PEI: Why are you shunning the traditional fund structure?
When you are managing a fund, your alignment is to the fund, not to the investors. The fund structure can create rigidities that may force you to miss or to spoil opportunities. A deal can be too small or too large for the fund, or you are tied because you have already invested too much this year. Or worse, you have not invested enough, and you need to find deals which may not be in the interest of investors.
When you have an investee company and you know you can expand it further abroad in the next five years and make it stronger, why would you sell it earlier? When you depend on a traditional fund structure, you may be selling it because of fundraising requirements. That sort of frustration got us thinking about this new model. It would be better for investors to stick with this business until it was the right time to sell it.
We are not planning to waste our resources pretending to go after deals to justify fees, offices or sector teams.
In some instances, we have seen buyers putting their names on auction processes, competing, pushing prices up, just to get press reports to show they are active in that country or in that sector – even though they may have no strong desire to make that deal at all. We have seen many funds making investments because they have an office in that country and they feel they have to do something. In our model that wouldn’t happen, because we are not planning to waste our resources pretending to go after deals to justify fees, offices or sector teams.
Does that mean you plan to operate with a completely open mandate?
We are completely flexible; we can do minority or majority investments. That’s where it’s exciting and where we become competitive. But we will stick to what we are comfortable with. Very often we have people coming to us saying: why don’t you invest in real estate? But we are not going to compete in a sector that we are not familiar with, and educate ourselves with investors’ money.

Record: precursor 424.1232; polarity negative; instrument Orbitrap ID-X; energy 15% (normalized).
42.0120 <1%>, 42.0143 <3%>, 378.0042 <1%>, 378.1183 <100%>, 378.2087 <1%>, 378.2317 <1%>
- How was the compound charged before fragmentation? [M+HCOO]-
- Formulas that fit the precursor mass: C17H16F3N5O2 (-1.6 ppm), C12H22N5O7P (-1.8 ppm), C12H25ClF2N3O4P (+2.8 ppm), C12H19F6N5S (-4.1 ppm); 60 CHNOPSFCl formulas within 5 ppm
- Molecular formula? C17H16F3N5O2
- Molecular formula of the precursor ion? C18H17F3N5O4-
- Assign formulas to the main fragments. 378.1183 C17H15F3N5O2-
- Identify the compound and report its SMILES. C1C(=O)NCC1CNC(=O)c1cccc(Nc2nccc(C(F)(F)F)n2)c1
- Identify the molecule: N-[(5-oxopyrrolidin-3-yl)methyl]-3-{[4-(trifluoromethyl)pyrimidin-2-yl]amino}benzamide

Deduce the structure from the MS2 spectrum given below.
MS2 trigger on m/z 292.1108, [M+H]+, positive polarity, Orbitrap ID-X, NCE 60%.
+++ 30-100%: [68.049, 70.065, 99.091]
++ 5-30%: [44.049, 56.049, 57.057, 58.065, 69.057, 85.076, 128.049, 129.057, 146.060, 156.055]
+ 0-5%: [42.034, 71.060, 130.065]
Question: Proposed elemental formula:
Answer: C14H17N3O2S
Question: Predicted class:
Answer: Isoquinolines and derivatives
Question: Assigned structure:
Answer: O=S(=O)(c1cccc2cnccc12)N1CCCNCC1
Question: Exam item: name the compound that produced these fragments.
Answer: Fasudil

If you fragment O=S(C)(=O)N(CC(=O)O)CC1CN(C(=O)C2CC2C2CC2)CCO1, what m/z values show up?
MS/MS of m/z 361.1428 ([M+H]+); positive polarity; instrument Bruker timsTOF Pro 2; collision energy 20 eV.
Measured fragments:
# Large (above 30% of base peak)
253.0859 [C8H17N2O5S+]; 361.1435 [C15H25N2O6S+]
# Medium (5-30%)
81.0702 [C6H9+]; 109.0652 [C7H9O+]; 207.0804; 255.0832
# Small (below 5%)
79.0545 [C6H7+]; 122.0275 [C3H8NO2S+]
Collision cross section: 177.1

New firms often struggle because of a lack of track record. Given the tough fundraising climate, how do you convince LPs to back you?
We talk to investors who don’t want to invest in funds anymore – and that’s one of the reasons why the fundraising climate is difficult. We have already demonstrated [a track record] by doing two transactions in 2012. When you find good opportunities, the investors are there. Many of these institutions are well equipped for co-investments – [but] they are not yet well equipped for direct investments and that’s why they may need us.
What’s your management fee and carry model like?
We take fees on deals rather than on commitments. Investors have to pay for due diligence when they want to pursue an opportunity that they like, not because they want us to find out whether it was a good opportunity. We present arguments to them on why this is a good opportunity and why they should invest. They keep their own judgement.
When you raise a fund you have to set the rules on carry and fees for 10 years. The difference in our approach is that we can just agree this on a deal-by-deal basis, which offers flexibility. In each situation we can do what is best for our investors and for OceanBridge. And that’s what we call alignment.